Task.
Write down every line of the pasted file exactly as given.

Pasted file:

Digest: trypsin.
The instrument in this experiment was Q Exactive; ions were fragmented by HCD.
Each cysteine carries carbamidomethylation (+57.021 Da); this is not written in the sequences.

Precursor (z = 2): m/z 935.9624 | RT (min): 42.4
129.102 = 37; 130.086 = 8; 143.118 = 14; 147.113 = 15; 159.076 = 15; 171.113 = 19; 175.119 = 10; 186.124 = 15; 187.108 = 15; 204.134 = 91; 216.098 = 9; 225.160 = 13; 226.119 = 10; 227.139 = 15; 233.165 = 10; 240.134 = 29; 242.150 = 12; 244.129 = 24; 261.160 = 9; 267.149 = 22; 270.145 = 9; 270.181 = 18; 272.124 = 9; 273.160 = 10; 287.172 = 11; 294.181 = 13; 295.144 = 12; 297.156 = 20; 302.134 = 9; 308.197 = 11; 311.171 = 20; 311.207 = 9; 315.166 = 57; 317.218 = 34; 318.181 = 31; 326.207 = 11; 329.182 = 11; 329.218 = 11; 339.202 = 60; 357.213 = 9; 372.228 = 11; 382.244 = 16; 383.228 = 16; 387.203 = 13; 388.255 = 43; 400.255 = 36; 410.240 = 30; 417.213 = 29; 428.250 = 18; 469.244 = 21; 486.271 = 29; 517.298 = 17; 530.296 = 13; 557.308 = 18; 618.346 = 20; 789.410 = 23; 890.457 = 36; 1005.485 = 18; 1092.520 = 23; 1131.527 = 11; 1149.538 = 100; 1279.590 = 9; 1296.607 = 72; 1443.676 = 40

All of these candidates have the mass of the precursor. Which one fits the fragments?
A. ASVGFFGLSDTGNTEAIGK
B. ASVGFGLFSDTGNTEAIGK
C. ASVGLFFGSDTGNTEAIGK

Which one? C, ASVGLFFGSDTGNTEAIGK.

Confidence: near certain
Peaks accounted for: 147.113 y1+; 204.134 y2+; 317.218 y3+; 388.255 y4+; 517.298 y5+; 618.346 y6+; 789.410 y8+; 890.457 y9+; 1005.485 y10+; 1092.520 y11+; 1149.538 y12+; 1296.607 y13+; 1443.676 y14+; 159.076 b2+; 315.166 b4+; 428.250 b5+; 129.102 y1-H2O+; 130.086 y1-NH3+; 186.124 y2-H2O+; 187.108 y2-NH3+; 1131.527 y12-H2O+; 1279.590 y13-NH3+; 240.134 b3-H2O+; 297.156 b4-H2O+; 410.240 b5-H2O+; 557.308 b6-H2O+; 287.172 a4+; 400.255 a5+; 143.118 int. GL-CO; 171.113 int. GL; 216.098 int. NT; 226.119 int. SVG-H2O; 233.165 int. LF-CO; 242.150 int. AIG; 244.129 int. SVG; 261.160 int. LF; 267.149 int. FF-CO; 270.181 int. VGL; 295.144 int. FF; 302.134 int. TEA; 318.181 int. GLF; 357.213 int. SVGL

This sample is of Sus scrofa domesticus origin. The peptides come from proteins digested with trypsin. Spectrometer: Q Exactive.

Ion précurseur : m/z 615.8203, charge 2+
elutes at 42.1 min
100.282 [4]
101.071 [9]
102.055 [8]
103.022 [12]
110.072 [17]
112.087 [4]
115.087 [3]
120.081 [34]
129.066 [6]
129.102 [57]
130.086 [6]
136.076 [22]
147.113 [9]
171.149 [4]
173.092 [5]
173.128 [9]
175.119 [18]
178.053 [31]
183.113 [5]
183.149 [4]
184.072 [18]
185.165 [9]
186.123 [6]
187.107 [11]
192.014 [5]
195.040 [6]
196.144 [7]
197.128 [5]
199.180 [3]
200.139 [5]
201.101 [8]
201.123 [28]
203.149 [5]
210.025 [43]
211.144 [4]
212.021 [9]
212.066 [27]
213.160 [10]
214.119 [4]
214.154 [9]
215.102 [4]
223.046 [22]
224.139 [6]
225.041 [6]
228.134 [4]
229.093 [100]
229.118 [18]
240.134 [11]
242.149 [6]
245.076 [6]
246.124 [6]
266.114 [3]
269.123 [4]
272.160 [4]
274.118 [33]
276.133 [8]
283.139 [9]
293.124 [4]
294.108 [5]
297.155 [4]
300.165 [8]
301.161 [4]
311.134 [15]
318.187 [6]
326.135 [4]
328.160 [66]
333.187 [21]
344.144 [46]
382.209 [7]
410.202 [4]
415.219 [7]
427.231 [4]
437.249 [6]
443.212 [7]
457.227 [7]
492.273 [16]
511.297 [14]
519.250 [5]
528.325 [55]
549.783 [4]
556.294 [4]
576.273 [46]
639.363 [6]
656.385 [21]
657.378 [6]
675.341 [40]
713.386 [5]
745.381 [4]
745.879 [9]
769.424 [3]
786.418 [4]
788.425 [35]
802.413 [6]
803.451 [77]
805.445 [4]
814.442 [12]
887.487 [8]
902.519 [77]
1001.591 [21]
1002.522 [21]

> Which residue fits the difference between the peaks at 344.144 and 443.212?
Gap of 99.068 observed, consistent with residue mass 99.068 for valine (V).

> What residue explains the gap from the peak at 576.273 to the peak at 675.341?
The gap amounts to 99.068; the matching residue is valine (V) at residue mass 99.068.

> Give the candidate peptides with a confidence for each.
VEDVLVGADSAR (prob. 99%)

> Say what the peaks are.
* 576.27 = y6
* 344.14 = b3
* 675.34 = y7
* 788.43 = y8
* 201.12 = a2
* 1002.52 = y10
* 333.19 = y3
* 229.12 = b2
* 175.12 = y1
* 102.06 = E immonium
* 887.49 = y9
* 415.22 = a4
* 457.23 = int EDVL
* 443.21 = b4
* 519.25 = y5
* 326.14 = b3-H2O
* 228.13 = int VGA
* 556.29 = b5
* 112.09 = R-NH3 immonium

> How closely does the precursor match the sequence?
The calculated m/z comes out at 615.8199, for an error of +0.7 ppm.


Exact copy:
Digest: trypsin.
The instrument in this experiment was Q Exactive; ions were fragmented by HCD.
Each cysteine carries carbamidomethylation (+57.021 Da); this is not written in the sequences.

Precursor (z = 2): m/z 935.9624 | RT (min): 42.4
129.102 = 37; 130.086 = 8; 143.118 = 14; 147.113 = 15; 159.076 = 15; 171.113 = 19; 175.119 = 10; 186.124 = 15; 187.108 = 15; 204.134 = 91; 216.098 = 9; 225.160 = 13; 226.119 = 10; 227.139 = 15; 233.165 = 10; 240.134 = 29; 242.150 = 12; 244.129 = 24; 261.160 = 9; 267.149 = 22; 270.145 = 9; 270.181 = 18; 272.124 = 9; 273.160 = 10; 287.172 = 11; 294.181 = 13; 295.144 = 12; 297.156 = 20; 302.134 = 9; 308.197 = 11; 311.171 = 20; 311.207 = 9; 315.166 = 57; 317.218 = 34; 318.181 = 31; 326.207 = 11; 329.182 = 11; 329.218 = 11; 339.202 = 60; 357.213 = 9; 372.228 = 11; 382.244 = 16; 383.228 = 16; 387.203 = 13; 388.255 = 43; 400.255 = 36; 410.240 = 30; 417.213 = 29; 428.250 = 18; 469.244 = 21; 486.271 = 29; 517.298 = 17; 530.296 = 13; 557.308 = 18; 618.346 = 20; 789.410 = 23; 890.457 = 36; 1005.485 = 18; 1092.520 = 23; 1131.527 = 11; 1149.538 = 100; 1279.590 = 9; 1296.607 = 72; 1443.676 = 40

All of these candidates have the mass of the precursor. Which one fits the fragments?
A. ASVGFFGLSDTGNTEAIGK
B. ASVGFGLFSDTGNTEAIGK
C. ASVGLFFGSDTGNTEAIGK

Which one? C, ASVGLFFGSDTGNTEAIGK.

Confidence: near certain
Peaks accounted for: 147.113 y1+; 204.134 y2+; 317.218 y3+; 388.255 y4+; 517.298 y5+; 618.346 y6+; 789.410 y8+; 890.457 y9+; 1005.485 y10+; 1092.520 y11+; 1149.538 y12+; 1296.607 y13+; 1443.676 y14+; 159.076 b2+; 315.166 b4+; 428.250 b5+; 129.102 y1-H2O+; 130.086 y1-NH3+; 186.124 y2-H2O+; 187.108 y2-NH3+; 1131.527 y12-H2O+; 1279.590 y13-NH3+; 240.134 b3-H2O+; 297.156 b4-H2O+; 410.240 b5-H2O+; 557.308 b6-H2O+; 287.172 a4+; 400.255 a5+; 143.118 int. GL-CO; 171.113 int. GL; 216.098 int. NT; 226.119 int. SVG-H2O; 233.165 int. LF-CO; 242.150 int. AIG; 244.129 int. SVG; 261.160 int. LF; 267.149 int. FF-CO; 270.181 int. VGL; 295.144 int. FF; 302.134 int. TEA; 318.181 int. GLF; 357.213 int. SVGL

This sample is of Sus scrofa domesticus origin. The peptides come from proteins digested with trypsin. Spectrometer: Q Exactive.

Ion précurseur : m/z 615.8203, charge 2+
elutes at 42.1 min
100.282 [4]
101.071 [9]
102.055 [8]
103.022 [12]
110.072 [17]
112.087 [4]
115.087 [3]
120.081 [34]
129.066 [6]
129.102 [57]
130.086 [6]
136.076 [22]
147.113 [9]
171.149 [4]
173.092 [5]
173.128 [9]
175.119 [18]
178.053 [31]
183.113 [5]
183.149 [4]
184.072 [18]
185.165 [9]
186.123 [6]
187.107 [11]
192.014 [5]
195.040 [6]
196.144 [7]
197.128 [5]
199.180 [3]
200.139 [5]
201.101 [8]
201.123 [28]
203.149 [5]
210.025 [43]
211.144 [4]
212.021 [9]
212.066 [27]
213.160 [10]
214.119 [4]
214.154 [9]
215.102 [4]
223.046 [22]
224.139 [6]
225.041 [6]
228.134 [4]
229.093 [100]
229.118 [18]
240.134 [11]
242.149 [6]
245.076 [6]
246.124 [6]
266.114 [3]
269.123 [4]
272.160 [4]
274.118 [33]
276.133 [8]
283.139 [9]
293.124 [4]
294.108 [5]
297.155 [4]
300.165 [8]
301.161 [4]
311.134 [15]
318.187 [6]
326.135 [4]
328.160 [66]
333.187 [21]
344.144 [46]
382.209 [7]
410.202 [4]
415.219 [7]
427.231 [4]
437.249 [6]
443.212 [7]
457.227 [7]
492.273 [16]
511.297 [14]
519.250 [5]
528.325 [55]
549.783 [4]
556.294 [4]
576.273 [46]
639.363 [6]
656.385 [21]
657.378 [6]
675.341 [40]
713.386 [5]
745.381 [4]
745.879 [9]
769.424 [3]
786.418 [4]
788.425 [35]
802.413 [6]
803.451 [77]
805.445 [4]
814.442 [12]
887.487 [8]
902.519 [77]
1001.591 [21]
1002.522 [21]

> Which residue fits the difference between the peaks at 344.144 and 443.212?
Gap of 99.068 observed, consistent with residue mass 99.068 for valine (V).

> What residue explains the gap from the peak at 576.273 to the peak at 675.341?
The gap amounts to 99.068; the matching residue is valine (V) at residue mass 99.068.

> Give the candidate peptides with a confidence for each.
VEDVLVGADSAR (prob. 99%)

> Say what the peaks are.
* 576.27 = y6
* 344.14 = b3
* 675.34 = y7
* 788.43 = y8
* 201.12 = a2
* 1002.52 = y10
* 333.19 = y3
* 229.12 = b2
* 175.12 = y1
* 102.06 = E immonium
* 887.49 = y9
* 415.22 = a4
* 457.23 = int EDVL
* 443.21 = b4
* 519.25 = y5
* 326.14 = b3-H2O
* 228.13 = int VGA
* 556.29 = b5
* 112.09 = R-NH3 immonium

> How closely does the precursor match the sequence?
The calculated m/z comes out at 615.8199, for an error of +0.7 ppm.